CONTINUOUS EXERCISE IS PERCEIVED TO BE HARDER THAN INTERVAL TRAINING
Kilpatrick, M. W., & Greeley, S. (2013). Exertional responses to interval and continuous cycle ergometer exercise. Medicine & Science in Sports & Exercise, 45(5), Supplement abstract number 1241.
This study compared sprint-interval and continuous training on exertional responses obtained pre-exercise, during exercise, and upon completion of exercise in moderately fit Ss (M = 12; F = 12). Ss completed a maximal cycle-ergometer test to determine ventilatory threshold for use in the development of four 20-minute experimental trials: 1) continuous training at ventilatory threshold, 2) continuous training above ventilatory threshold, 3) sprint intervals at ventilatory threshold, and 4) sprint intervals above ventilatory threshold. Trials were 20 minutes in length and intervals used 60-second segments and a 1:1 work-to-rest ratio. Ratings of perceived exertion were assessed before, during, and after sessions.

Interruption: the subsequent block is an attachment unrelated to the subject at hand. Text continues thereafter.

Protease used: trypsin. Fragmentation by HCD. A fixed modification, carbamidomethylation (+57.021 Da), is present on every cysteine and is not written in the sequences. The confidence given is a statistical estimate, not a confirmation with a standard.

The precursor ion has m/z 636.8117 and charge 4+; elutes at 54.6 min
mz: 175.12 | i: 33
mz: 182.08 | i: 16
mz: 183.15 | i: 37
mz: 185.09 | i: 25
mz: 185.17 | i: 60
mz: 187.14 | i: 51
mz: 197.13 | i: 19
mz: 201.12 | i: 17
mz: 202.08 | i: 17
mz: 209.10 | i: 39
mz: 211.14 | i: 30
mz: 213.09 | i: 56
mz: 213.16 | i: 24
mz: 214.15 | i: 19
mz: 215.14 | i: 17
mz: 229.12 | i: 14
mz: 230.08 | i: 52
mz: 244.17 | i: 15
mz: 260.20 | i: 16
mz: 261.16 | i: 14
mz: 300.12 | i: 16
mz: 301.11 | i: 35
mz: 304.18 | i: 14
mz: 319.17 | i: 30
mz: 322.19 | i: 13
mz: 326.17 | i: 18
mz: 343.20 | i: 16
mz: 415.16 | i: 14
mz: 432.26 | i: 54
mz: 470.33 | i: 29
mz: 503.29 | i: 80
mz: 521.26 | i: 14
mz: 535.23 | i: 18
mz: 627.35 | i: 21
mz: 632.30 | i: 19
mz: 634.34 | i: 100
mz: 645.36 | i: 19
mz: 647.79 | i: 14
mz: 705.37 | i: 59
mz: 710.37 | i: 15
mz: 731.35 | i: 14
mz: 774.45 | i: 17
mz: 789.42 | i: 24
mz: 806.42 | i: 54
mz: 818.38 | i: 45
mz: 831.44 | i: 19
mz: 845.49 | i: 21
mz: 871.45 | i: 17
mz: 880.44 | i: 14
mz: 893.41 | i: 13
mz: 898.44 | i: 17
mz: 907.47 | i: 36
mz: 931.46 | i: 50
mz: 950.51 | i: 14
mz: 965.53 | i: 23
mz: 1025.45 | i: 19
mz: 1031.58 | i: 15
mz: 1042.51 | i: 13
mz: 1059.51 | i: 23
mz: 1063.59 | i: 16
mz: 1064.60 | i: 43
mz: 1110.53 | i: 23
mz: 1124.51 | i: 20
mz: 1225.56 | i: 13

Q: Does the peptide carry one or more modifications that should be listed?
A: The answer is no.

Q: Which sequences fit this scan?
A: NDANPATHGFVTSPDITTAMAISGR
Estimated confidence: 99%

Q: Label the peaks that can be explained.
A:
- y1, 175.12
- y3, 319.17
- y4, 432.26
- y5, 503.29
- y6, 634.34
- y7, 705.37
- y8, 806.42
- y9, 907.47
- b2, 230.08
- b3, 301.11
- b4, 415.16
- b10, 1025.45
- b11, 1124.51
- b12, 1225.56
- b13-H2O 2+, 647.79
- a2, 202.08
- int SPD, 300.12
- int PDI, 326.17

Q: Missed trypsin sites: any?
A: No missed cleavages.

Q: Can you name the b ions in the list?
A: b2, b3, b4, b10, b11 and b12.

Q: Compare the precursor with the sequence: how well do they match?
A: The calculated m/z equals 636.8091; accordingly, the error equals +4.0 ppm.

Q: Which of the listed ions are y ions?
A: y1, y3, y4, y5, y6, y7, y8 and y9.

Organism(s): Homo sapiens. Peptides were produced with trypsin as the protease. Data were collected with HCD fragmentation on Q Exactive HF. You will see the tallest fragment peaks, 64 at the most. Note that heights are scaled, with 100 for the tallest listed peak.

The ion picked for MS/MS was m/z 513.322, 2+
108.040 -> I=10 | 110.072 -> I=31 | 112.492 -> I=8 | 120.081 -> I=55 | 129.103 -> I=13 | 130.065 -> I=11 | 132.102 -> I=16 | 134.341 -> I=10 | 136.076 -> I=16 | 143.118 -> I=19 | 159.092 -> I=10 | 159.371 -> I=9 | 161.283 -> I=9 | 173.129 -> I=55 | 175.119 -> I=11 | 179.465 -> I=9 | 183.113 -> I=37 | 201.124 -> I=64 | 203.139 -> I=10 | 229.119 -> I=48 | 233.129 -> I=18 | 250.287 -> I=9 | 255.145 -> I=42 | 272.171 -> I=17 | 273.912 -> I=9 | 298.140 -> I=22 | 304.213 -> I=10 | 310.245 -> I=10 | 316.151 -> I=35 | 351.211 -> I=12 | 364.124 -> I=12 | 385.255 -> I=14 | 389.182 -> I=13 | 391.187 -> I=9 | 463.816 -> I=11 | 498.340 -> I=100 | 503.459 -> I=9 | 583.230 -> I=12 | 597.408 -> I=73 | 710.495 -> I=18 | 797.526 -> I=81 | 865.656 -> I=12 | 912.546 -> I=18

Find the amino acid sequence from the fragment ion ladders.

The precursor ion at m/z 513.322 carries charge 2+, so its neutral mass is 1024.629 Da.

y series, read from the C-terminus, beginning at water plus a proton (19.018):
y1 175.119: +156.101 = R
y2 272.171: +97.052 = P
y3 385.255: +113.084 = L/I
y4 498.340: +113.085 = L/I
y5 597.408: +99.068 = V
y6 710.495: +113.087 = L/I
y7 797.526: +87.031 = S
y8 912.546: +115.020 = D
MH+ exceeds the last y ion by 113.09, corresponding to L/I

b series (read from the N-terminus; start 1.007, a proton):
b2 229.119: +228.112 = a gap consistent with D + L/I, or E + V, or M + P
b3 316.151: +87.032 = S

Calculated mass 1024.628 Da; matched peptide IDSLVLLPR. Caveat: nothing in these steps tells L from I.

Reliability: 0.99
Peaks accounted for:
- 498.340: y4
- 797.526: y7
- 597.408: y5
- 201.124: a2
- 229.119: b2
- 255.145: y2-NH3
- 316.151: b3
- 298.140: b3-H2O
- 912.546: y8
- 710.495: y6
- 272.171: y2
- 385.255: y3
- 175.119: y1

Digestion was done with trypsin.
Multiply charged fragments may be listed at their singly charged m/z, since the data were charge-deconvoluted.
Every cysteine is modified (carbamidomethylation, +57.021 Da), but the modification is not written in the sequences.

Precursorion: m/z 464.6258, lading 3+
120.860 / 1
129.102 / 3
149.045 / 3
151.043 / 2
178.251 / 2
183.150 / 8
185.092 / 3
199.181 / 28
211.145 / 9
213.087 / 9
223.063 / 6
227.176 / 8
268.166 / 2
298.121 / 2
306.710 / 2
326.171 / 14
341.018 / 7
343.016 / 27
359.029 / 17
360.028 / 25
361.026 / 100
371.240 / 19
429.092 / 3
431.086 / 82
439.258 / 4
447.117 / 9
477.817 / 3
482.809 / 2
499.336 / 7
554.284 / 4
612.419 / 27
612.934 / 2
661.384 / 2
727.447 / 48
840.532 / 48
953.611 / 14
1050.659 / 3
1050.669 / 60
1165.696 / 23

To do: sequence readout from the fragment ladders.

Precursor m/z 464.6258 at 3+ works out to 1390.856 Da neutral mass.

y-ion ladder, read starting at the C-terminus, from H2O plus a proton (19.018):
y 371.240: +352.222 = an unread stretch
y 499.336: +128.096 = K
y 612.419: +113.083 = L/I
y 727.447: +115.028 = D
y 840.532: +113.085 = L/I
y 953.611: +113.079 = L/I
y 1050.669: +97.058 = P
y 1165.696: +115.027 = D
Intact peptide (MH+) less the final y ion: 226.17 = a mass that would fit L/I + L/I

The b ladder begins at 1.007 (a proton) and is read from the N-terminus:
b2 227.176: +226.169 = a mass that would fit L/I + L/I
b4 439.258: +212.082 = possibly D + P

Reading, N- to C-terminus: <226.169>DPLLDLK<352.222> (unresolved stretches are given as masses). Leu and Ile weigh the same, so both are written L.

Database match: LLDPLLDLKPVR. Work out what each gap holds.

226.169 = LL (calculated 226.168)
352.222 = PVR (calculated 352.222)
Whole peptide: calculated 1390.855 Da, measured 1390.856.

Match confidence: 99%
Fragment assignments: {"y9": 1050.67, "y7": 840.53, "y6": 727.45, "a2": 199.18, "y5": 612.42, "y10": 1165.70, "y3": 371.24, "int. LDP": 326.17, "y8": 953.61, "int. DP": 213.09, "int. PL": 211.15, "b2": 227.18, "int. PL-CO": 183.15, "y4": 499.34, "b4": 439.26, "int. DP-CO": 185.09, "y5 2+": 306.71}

Predicted exertion was highest in the continuous-heavy trial. Exertion increased from the beginning to the end in all trials, with the greatest increases occurring within the continuous-heavy trial. Session-rating of perceived exertion values post-exercise were also highest for the continuous-heavy trial.
Implication. Interval training protocols produce perceptions of effort that are less severe than continuous-heavy exercise but similar to moderate-continuous exercise. Interval training is seen as a better format for achieving substantial work in tolerable amounts.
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